By M.T. Yogesh Kumar
Indian doctors have often been referred to as the backbone of the United Kingdom’s National Health Service (NHS), with an estimated 60,000 medics from India working for the State-funded health service.
It is doctors like Mysuru-origin Sankeerthana Subramaniam who are the ones leading the fight against COVID-19. The frontline in this war has a few thousand doctors of Indian origin. Some of these people were born in India but migrated in search of the UK dream after completing professional education.
They still have strong family connections in the country of their birth. And, naturally, they have to share the risks associated with their profession. Dr. Sankeerthana Subramaniam has come to the limelight at the Torbay Hospital, South Devon’s main hospital, managed by the Torbay and South Devon NHS Foundation Trust. She has treated many COVID-19 patients and has got appreciation from both patients and her team of senior doctors.
Over the past few decades, thousands of Indian doctors and nurses have moved to the UK. They serve in remote areas where British doctors refuse to go. Second and third-generation doctors of Indian origin here have specialised in key areas such as emergency medicine and pulmonary diseases. They are now at the frontline of treating the COVID-19 pandemic in hospitals even in remote areas.
Dr. Sankeerthana is the daughter of Shivasubramaniam and Vasanthi who have an agrarian background. The couple resides in K.Hemmanahalli village near Bogadi in Mysuru Taluk. The family still depends on agricultural income for sustenance. Dr. Sankeerthana completed her MBBS in 2015 from JSS Medical College, Mysuru and worked at the JSS Hospital till 2017.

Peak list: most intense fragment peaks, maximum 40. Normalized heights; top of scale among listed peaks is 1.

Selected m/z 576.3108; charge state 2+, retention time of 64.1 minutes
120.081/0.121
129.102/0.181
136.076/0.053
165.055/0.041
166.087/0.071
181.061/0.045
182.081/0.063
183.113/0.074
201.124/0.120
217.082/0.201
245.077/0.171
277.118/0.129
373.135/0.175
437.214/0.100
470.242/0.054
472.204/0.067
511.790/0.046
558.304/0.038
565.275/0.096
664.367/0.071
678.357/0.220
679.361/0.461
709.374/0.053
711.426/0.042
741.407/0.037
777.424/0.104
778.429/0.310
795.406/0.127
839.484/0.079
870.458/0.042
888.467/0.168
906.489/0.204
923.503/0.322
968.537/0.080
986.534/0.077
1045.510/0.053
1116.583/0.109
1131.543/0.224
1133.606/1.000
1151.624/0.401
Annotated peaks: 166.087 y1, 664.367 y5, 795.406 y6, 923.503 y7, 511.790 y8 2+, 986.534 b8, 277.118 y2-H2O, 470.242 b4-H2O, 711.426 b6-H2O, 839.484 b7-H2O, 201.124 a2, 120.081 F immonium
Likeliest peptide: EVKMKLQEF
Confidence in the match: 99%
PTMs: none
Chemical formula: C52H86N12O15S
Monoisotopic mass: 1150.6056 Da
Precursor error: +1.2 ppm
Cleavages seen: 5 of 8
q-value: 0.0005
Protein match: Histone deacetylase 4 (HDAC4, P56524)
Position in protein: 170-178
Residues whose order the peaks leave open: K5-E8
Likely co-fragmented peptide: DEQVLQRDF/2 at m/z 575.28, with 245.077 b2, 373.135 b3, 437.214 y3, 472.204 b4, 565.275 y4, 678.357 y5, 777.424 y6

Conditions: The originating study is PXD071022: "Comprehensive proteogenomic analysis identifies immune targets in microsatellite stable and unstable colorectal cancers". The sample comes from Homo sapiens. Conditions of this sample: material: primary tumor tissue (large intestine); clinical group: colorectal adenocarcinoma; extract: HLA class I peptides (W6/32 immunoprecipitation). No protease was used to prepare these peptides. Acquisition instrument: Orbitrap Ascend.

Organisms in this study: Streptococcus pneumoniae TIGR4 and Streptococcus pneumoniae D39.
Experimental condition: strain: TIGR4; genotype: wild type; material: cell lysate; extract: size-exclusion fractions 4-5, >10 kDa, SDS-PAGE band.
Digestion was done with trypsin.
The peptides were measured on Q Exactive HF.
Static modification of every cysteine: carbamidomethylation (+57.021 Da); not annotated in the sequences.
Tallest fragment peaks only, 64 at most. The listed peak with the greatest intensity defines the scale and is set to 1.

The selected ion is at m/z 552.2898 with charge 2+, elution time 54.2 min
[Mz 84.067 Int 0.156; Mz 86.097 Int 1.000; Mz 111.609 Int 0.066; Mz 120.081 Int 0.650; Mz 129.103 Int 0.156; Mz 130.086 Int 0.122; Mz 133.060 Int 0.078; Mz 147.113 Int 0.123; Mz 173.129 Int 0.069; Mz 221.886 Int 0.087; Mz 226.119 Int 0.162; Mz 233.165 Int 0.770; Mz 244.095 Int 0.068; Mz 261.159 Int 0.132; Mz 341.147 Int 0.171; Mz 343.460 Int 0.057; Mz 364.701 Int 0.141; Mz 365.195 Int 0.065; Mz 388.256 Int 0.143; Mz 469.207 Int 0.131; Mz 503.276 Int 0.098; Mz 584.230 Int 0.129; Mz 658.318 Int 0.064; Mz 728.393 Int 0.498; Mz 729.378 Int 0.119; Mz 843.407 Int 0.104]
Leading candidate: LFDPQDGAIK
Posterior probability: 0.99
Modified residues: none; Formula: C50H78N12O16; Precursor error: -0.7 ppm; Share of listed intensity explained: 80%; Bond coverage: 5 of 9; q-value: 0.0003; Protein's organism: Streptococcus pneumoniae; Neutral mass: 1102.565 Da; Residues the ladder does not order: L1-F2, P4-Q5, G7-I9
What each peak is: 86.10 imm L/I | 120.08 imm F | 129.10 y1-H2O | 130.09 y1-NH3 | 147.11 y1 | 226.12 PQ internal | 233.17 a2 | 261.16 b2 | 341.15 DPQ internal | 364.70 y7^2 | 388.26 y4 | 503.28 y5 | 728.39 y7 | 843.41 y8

Later she migrated to the United Kingdom and joined Torbay Hospital. After the COVID-19 pandemic, Devon has emerged as the worst affected area for the Coronavirus outbreak. Devon and Torbay Councils have reported hundreds of deaths and thousands of patients in intensive care units at many hospitals and healthcare units.
Professionalism and commitment
Doctors at Torbay Hospital are fighting a relentless battle against the killer virus. “There is a lockdown till the end of May and there is a sense of fear among people here. Our team has been following professionalism and commitment to this noble profession and we have been saving lives and I am proud to do this service,” Dr. Sankeerthana told ‘Star of Mysore’ over phone from her hospital.
On the attacks on doctors and healthcare workers in India, she said, “I have seen on TV and have read in newspapers that doctors are being attacked in India and patients are showing unruly behaviour in hospitals. This is sad. Doctors, especially Indian doctors, have great respect in foreign soils like in the UK and the USA. It is very unfortunate that they are treated shabbily and their lives are threatened in their own country.”
During the course of conversation, Dr. Sankeerthana said that her parents are concerned about her health and well-being. “Every day my mother Vasanthi calls me and asks me to take care. She is worried and asks about the work environment,” she said.
Dr. Sankeerthana stays at a distance of 9 kilometres from the hospital. “For doctors and nurses who stay far, the hospital has provided daily transport and accommodation. Sometimes I work for 8 hours and sometimes it stretches to 16 hours. All the doctors and healthcare staff have to compulsorily take a shower inside the hospital and then leave to their homes,” she says.
United as a team
“We work as a united team here and there is no barrier of nationalities and seniorities. We constantly exchange ideas and discuss always with an ultimate aim to make the patient comfortable,” she says.
Back in Mysuru, her teachers recall that Dr. Sankeerthana was a studious girl. “She was my student in PUC at De Paul International Residential School and Junior College. I am proud of her achievement and it is a matter of honour for all of us,” said Dr. Mamatha Sathyanarayana, a faculty at De Paul.